PITTSBURGH (AP) — The sound still catches Pat Freiermuth off guard.
On the road anyway.
So yeah, it was a little weird last Sunday when the Pittsburgh Steelers tight end caught a pass and heard a sizable chunk of black-and-gold-clad fans inside Mercedes-Benz Stadium in Atlanta yell “Muuuuuuuuth” as he made his way downfield.
The 24-year-old understands the chant is an honor and also a callback to retired Steelers tight end Heath Miller, who spent 11 seasons as Ben Roethlisberger's security blanket. The vast majority of Miller's 592 receptions were met with the crowd — no matter the venue — bellowing “Heeeeeeeeeath” after those receptions.
Miller retired after the 2015 season. Yet his shadow has loomed for the better part of a decade while the Steelers have searched for his replacement. Ladarius Green lasted one season in 2016 before concussions curtailed his career. Jesse James put together two solid if mostly unspectacular years in 2017 and 2018. Ditto for Vance McDonald from 2017-20.
Neither of them, however, could shed the specter of Miller. While the chants of “Heeeeeeeeath” after James and McDonald would make a play were mostly tongue-in-cheek, they were also telling of a fan base that wasn't quite ready to move on.
Now it seems, they have. Having Freiermuth put on near-weekly displays of why he in many ways seems to be Miller's spiritual successor will do that.
The latest came last Sunday against the Falcons when Freiermuth turned a short out pattern into a 57-yard sprint, flexing afterward in a celebration that evoked Miller's favorite — though rare — move after a big play.
Like Miller, Freiermuth is 6-foot-5. Like Miller did with Roethlisberger during his rookie season in 2005, Freiermuth has quickly developed a rapport with a young quarterback in rookie Kenny Pickett. Like Miller, Freiermuth finds a way to get downfield despite a relative lack of speed that fluctuates somewhere between plodding and passable.
Freiermuth has converted 29 of his 50 receptions into first downs, tied with wide receiver Diontae Johnson for most on the Steelers (5-7) even though Johnson has 11 more catches. His respectable 5.5 yards after-the-catch average is a testament to his ability to find open space before breaking a tackle. Or sometimes three.
Despite the obvious similarities, Freiermuth downplays the comparisons to Miller, though he said Miller gave Freiermuth his blessing about a chant that is no longer exclusively his.
“The origin of it pays respect to Heath,” Freiermuth said. "He said it’s cool to see it transition into ‘Muth.’”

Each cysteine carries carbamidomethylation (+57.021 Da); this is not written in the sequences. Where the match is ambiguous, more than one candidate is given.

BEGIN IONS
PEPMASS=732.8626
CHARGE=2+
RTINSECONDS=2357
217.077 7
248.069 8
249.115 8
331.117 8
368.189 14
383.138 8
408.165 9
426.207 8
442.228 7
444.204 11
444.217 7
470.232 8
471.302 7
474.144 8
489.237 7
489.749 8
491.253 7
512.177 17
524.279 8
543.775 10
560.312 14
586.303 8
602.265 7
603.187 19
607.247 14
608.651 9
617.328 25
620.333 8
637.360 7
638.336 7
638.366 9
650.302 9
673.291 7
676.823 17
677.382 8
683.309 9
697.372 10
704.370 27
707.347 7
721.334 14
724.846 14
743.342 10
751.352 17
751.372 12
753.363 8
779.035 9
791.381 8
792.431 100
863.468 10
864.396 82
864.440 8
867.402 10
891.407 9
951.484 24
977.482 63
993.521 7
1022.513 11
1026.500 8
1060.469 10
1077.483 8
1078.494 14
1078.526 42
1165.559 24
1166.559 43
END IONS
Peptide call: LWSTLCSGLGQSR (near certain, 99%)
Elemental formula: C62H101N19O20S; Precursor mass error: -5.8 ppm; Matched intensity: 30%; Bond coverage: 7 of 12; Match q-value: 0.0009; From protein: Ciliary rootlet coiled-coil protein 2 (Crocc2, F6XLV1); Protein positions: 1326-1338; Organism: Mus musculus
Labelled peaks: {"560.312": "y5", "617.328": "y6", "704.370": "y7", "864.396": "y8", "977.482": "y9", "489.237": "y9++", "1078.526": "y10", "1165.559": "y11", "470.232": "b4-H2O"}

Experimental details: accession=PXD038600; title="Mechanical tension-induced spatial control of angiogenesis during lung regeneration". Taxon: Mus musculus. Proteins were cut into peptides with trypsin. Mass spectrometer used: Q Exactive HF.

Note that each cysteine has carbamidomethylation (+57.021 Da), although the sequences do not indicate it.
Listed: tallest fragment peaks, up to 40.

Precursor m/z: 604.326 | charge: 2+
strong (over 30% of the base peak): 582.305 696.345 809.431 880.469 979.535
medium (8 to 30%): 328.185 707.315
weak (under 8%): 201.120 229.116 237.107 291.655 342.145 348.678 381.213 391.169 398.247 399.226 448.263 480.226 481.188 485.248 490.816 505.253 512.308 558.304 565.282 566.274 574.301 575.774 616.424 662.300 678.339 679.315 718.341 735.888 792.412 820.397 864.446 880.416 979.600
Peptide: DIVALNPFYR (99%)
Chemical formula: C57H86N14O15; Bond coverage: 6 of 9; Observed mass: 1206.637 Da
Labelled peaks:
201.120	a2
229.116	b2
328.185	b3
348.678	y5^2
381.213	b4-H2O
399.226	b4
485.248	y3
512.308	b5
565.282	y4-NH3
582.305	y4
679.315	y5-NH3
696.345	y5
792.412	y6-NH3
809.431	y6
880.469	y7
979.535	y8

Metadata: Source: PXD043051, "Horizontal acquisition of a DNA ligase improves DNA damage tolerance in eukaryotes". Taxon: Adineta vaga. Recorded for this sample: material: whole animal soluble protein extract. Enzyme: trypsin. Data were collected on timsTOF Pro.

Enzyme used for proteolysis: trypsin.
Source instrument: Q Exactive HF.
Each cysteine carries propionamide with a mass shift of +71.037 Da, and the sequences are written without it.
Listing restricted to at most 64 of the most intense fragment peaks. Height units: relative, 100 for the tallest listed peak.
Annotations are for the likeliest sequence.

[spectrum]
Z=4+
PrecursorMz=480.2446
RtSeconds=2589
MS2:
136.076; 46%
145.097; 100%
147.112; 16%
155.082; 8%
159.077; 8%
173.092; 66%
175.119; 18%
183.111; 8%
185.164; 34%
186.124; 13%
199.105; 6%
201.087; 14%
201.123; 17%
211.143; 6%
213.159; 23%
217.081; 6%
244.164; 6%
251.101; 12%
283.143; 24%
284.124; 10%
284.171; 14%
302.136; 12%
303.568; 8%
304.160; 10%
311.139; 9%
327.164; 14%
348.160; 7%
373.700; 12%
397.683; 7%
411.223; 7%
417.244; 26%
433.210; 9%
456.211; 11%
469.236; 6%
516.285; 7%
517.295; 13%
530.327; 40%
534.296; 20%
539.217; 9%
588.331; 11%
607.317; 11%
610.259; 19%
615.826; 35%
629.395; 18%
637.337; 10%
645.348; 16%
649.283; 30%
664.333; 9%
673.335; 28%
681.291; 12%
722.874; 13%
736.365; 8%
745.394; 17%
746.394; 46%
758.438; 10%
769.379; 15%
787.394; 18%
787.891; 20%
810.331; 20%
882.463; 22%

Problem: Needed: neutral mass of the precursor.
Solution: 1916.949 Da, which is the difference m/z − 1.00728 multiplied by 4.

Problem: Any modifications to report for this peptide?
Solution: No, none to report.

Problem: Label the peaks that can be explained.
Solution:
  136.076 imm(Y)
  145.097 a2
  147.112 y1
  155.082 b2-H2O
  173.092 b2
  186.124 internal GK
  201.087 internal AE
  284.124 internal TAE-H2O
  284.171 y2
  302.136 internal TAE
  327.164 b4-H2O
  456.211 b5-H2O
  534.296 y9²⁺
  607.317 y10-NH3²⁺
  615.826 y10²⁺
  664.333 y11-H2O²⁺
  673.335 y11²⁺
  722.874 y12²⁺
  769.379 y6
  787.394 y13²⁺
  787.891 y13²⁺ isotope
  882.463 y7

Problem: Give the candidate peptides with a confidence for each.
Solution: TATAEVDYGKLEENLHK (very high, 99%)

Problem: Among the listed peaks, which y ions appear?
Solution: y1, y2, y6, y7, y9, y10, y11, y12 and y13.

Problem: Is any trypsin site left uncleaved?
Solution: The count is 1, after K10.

It's already become so ubiquitous that when fellow tight end Zach Gentry makes the occasional catch, the crowd will still yell for Freiermuth. Just as it did for those that initially tried to replace Miller.
“Zach, when he runs off the field and we change personnel, he gives me a little side eye, like ‘Come on bro, really?’” Freiermuth said. "But it’s pretty funny.”
Steelers coach Mike Tomlin believes Freiermuth's emergence is simply the next step in a process that began the moment Pittsburgh selected him in the second round of the 2021 draft, envisioning Freiermuth to become a red zone target for the next decade.
Freiermuth is on his way if he can stay healthy, an “if” that lingers over Freiermuth every time he takes the field. He's already sustained multiple concussions during his short professional career, including one against Buffalo in October in which he appeared to briefly lose consciousness.
He missed one game but returned with a larger helmet, one that he believes makes up for in safety what it lacks in aesthetics. The new helmet essentially has “shock absorbers” on all sides, compared to most standard helmets that only have that absorber in the front just above the facemask.
“I hated it at first because I thought I would look like an idiot,” Freiermuth said. "But at this point, I don’t really care as long as my health and safety is OK.”
Two things that are important not only to Freiermuth personally but to the Steelers as a whole. Pickett's trust in him is obvious and the two have made it a point to bond off the field, something Roethlisberger and Miller — whom Roethlisberger called the best teammate he ever had on more than one occasion — did nearly two decades ago.
“Obviously, (we're) getting to know each other,” Freiermuth said. "Still young in our careers here and I just know we’ve got to build that relationship.”
NOTES: WR George Pickens downplayed his very visible frustration on the sideline during the win over Atlanta when cameras caught the rookie yelling he wanted the ball. “Don’t try to make something it’s not,” said Pickens, who had one catch for 3 yards. “Because every player, allegedly every receiver in the past before, you got (Terrell Owens) I could name so many names (want the ball).”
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Will Graves, The Associated Press